Figure 1 Lymphangiogenic growth factors and their receptors expressed by lymphatic endothelium. Vascular endothelial growth factor (VEGF) receptor (VEGFR)-3 is a member of the fms-like tyrosine kinase family and specifically binds VEGF-C and VEGF-D, but not VEGF-A. Recent studies also indicate an important role for the VEGF-A/VEGFR-2 signaling pathway in lymphangiogenesis.

In vitro techniques to study lymphangiogenesis have evolved with the development of methods to isolate and culture LECs. LECs have been isolated from lymphatic vessels or skin followed by enzymatic digestion and flow cytometric cell sorting using markers specific to LECs. Several LEC markers have been recently identified, including: lymphatic vessel endothelial hyaluronan receptor-1[50]; glomerular podocyte membrane mucoprotein, podoplanin (D2-40)[51]; the homeobox gene product, Prox-1[52,53]; and VEGFR-3[54,55]. Although these markers have aided in the purification of LECs, the limited quantity of cells obtained and the reduced growth potential of these cells have posed a challenge. To address the challenge of only having a limited quantity of cells after the purification of LECs, immortalization with SV40 large T antigen[56] or transformation with human telomerase reverse transcriptase[57] have been utilized to extend the life span of LECs, and transgenic mice have been developed to harvest immortalized LECs[58]. Protocols for the isolation of LECs from microlymphatic vessels in different tissues in rats have recently been established[59,60]. In most experimental assays, LECs are seeded as monolayers on culture plates or onto the surface of matrix-coated plates. While 2-D cultures cannot undergo all of the steps of lymphatic vessel formation, these culture systems allow the analysis of each step individually, using various assays of cell activity (e.g. gene expression profiling), cell proliferation, apoptosis, adhesion, migration (wound scratch assay, Boyden chamber assay), and morphogenesis (tubulogenesis)[61].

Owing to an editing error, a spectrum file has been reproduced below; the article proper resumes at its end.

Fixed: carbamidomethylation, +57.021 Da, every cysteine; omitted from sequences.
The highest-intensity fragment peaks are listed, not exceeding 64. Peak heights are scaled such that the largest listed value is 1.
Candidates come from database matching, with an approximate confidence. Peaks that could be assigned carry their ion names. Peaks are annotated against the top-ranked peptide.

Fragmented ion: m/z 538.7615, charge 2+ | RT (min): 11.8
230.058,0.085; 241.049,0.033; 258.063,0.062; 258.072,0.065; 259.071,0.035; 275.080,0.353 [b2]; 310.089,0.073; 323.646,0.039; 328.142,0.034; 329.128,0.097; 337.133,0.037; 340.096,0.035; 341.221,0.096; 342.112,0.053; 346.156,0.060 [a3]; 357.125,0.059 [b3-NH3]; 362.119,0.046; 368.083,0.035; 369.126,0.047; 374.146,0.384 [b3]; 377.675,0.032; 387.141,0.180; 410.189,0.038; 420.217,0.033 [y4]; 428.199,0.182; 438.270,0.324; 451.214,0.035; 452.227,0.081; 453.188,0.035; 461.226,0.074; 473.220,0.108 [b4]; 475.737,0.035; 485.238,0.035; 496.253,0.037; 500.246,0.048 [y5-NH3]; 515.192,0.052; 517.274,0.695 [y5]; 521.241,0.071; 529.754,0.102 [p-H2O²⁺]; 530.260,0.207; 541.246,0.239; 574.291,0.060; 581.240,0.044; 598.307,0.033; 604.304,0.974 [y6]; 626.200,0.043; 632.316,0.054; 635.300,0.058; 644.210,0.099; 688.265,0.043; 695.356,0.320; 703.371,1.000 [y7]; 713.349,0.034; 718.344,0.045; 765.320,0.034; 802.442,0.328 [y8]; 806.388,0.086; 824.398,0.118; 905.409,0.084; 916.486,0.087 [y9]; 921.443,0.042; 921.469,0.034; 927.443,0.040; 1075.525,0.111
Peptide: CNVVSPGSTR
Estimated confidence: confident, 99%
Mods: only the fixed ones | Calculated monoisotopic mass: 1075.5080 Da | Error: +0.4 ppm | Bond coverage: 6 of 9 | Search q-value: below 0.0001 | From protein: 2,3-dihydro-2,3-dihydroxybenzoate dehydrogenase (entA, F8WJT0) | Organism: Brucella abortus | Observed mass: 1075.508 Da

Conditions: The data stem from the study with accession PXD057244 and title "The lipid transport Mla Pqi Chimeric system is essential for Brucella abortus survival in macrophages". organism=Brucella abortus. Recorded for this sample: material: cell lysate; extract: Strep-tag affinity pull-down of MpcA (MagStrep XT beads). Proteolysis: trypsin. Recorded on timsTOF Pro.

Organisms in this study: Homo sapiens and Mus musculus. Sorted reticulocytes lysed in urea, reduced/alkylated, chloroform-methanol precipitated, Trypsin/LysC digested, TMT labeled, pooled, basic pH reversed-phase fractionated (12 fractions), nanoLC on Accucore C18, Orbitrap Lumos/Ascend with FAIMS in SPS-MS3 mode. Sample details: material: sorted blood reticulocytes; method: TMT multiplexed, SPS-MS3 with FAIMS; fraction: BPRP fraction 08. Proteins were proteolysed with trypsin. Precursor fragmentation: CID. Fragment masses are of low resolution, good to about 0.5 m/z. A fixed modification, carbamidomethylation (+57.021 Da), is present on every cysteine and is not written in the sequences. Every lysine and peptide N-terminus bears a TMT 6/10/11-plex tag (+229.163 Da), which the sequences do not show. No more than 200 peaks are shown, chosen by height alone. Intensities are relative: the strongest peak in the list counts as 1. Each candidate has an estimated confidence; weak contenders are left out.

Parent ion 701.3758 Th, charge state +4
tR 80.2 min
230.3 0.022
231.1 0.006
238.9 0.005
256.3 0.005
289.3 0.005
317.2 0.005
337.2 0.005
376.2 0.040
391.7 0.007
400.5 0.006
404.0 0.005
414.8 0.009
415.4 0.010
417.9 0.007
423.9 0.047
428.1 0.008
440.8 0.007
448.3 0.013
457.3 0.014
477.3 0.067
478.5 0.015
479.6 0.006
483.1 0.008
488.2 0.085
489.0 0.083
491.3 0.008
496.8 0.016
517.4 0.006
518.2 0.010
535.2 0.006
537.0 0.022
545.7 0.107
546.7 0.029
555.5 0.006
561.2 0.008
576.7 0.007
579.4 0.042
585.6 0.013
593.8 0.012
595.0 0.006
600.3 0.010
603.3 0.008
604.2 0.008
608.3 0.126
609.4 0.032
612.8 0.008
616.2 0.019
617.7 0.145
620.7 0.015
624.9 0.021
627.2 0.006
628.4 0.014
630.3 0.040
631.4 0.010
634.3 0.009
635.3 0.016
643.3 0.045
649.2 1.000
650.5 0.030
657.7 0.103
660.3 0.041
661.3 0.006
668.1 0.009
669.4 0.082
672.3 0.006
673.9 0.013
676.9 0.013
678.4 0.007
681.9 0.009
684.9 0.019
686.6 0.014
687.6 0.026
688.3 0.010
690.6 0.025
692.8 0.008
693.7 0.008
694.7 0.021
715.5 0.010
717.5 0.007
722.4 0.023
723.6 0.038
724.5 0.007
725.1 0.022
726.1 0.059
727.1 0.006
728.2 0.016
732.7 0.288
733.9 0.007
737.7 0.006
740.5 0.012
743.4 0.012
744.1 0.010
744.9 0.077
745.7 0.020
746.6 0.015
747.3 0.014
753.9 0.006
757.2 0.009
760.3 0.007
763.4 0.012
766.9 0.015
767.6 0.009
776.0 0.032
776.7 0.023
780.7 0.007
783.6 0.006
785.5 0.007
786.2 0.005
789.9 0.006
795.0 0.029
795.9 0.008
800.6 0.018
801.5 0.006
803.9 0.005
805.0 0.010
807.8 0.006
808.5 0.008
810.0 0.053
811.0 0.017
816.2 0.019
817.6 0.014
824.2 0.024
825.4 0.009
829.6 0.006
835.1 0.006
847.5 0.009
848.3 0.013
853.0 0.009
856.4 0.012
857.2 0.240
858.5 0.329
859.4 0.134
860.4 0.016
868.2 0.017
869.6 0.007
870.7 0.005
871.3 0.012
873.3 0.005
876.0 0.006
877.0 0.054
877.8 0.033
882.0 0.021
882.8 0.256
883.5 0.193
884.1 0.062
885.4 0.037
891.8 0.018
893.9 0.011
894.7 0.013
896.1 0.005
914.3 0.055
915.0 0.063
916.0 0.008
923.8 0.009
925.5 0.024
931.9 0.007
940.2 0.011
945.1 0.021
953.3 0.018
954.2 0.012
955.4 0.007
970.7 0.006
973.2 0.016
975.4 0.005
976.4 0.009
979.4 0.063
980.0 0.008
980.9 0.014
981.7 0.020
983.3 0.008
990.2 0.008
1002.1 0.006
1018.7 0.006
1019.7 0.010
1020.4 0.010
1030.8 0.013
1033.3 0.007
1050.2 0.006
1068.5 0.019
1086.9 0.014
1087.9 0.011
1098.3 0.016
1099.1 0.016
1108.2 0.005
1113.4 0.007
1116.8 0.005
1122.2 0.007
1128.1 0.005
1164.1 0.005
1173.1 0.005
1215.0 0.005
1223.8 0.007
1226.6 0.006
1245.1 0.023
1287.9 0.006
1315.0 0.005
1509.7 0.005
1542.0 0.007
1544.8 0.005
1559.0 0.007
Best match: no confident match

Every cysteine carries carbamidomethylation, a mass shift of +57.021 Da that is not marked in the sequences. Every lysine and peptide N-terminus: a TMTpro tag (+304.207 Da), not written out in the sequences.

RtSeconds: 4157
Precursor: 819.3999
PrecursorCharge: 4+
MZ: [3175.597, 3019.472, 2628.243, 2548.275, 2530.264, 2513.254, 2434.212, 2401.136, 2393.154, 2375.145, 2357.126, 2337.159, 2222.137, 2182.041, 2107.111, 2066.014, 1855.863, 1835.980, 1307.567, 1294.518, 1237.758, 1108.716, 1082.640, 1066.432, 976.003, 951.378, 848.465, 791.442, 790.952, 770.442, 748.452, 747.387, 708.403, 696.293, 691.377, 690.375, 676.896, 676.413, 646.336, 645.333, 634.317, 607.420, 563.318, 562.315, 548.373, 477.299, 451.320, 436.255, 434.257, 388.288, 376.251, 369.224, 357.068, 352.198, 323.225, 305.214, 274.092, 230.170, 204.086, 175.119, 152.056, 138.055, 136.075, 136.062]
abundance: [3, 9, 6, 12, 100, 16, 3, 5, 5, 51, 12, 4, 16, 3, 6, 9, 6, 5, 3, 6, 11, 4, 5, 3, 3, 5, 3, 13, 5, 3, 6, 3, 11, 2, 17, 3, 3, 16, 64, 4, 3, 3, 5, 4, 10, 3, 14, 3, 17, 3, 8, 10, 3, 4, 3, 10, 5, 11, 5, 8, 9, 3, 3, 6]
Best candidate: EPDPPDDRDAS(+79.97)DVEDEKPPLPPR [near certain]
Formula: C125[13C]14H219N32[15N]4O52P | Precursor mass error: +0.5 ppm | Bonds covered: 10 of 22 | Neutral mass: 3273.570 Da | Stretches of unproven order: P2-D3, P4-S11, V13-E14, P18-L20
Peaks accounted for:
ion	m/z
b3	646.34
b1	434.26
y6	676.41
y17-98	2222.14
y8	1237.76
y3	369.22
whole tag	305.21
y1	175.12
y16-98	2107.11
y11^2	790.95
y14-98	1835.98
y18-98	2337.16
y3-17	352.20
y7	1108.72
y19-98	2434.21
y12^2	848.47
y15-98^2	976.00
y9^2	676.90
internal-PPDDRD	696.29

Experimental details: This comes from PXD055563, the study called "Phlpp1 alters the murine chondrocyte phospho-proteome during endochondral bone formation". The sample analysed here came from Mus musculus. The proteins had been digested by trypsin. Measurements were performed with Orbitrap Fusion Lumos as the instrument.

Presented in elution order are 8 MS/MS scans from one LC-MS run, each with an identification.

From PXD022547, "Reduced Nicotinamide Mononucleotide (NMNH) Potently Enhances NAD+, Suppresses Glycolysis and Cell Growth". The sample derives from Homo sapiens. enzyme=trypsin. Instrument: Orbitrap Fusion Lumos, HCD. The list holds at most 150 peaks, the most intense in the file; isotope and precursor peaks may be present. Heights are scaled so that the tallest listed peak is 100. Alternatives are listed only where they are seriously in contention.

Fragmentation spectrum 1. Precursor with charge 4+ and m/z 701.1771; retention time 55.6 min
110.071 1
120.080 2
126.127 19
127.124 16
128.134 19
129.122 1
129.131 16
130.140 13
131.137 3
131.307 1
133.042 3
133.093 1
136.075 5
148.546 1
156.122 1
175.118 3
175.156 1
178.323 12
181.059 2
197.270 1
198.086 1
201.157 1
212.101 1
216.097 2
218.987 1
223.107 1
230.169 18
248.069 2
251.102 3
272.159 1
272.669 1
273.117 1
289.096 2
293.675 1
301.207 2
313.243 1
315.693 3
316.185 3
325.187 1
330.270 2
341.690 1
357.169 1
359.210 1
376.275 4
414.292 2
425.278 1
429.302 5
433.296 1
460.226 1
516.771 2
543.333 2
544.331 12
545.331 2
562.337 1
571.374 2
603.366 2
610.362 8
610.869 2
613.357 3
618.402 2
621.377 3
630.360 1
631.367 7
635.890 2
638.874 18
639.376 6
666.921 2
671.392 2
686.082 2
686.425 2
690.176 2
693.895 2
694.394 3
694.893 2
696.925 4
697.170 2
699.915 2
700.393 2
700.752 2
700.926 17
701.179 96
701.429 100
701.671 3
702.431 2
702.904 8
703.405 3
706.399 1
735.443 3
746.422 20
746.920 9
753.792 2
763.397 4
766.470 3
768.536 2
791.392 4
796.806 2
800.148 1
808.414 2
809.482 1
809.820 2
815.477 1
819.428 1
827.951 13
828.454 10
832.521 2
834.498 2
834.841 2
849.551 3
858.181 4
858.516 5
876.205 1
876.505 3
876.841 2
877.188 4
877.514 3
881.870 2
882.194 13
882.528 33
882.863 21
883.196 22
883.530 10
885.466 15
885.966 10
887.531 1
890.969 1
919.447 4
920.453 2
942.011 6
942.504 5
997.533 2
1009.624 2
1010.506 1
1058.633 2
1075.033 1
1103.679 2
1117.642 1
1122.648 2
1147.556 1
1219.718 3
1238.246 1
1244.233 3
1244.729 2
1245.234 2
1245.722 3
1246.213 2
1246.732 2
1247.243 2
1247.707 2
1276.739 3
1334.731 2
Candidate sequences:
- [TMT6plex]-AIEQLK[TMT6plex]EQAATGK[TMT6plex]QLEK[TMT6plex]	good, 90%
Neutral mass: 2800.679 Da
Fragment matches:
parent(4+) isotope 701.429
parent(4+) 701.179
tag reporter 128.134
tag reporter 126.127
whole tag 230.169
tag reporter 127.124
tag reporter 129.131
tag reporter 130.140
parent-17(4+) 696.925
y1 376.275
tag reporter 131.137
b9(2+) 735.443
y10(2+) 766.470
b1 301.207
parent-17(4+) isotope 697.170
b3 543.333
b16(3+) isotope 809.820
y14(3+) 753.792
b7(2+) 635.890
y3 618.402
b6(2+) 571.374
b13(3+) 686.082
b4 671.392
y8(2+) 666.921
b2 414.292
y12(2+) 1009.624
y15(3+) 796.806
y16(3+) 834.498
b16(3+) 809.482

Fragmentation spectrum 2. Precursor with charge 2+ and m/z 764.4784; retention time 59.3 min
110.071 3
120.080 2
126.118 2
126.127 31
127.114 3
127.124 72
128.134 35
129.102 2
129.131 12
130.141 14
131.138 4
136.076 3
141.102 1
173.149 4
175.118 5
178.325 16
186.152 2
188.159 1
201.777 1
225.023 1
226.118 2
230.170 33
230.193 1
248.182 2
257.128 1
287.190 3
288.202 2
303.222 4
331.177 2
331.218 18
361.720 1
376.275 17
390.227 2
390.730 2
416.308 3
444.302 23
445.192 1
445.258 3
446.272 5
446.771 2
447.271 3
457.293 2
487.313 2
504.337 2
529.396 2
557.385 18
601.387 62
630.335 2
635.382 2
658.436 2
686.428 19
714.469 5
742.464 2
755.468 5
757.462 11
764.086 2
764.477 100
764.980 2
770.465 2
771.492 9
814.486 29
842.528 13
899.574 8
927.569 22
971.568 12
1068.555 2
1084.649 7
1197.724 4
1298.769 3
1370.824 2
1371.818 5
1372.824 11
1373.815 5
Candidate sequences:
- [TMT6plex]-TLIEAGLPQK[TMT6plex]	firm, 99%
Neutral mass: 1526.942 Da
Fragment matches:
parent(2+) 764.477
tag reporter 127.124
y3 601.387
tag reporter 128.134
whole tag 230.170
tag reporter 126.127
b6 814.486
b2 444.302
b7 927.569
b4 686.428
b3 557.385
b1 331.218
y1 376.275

Numerous in vivo models to study the growth of lymphatic vessels have utilized the same techniques as those used for blood vessel growth. The growth of vessels into the avascular cornea in response to specific factors or inflammation has been historically utilized as a model to study lymphangiogenesis[62-64]. Another extensively used model is the development of lymphedema and lymphangiomas. Lymphedema is swelling due to the failure of fluid drainage by the lymphatics which occurs as a result of obstruction or secondary changes impairing lymph flow. Several mouse models carrying mutations or chromosomal aberrations recapitulate this phenotype[65,66], and surgical ablation of lymphatic vessels can induce lymphedema and subsequently lymphangiogenesis[67,68]. Lymphangiomas, characterized as benign malformations of the lymphatic system, have been induced by injection of incomplete Freund’s adjuvant, either into the mouse ear[69] or intraperitoneally[70], causing lymphatic vessel hyperplasia leading to inflammation and lymphangiogenesis[71].

Breast, gastric or CRC cells over-expressing VEGF-C implanted into transgenic mice induced tumor-associated lymphangiogenesis in orthotopic mouse models[13,72,73]. Skin carcinogenesis models in transgenic mice over-expressing VEGF-A or C showed that tumors in these mice were significantly more likely to metastasize[40,74]. As compared to VEGF-A, VEGF-C did not increase the size of the primary tumors, but induced the expansion of metastatic networks within the lymph nodes and promoted metastasis to distant sites such as distant lymph nodes and the lungs[74]. In addition to VEGF, PDGF-BB, FGF-2, HGF and angiopoietin enhance lymphangiogenesis[75-79]. Sphingosine-1-phosphate (S1P) also stimulates lymphangiogenesis in both in vitro and in vivo models[80,81]. S1P is generated by the action of two sphingosine kinases, sphingosine kinase 1 and 2[82,83]. Tumor cells, which are characterized by high levels of sphingosine kinase 1 expression, can release S1P into the extracellular space[84], which in turn can lead to paracrine-induced angiogenesis and lymphangiogenesis[81]. Interestingly, LEC-specific deletion of sphingosine kinase 1 in the sphingosine kinase 2 knockout mouse inhibits lymphatic vessel maturation[85].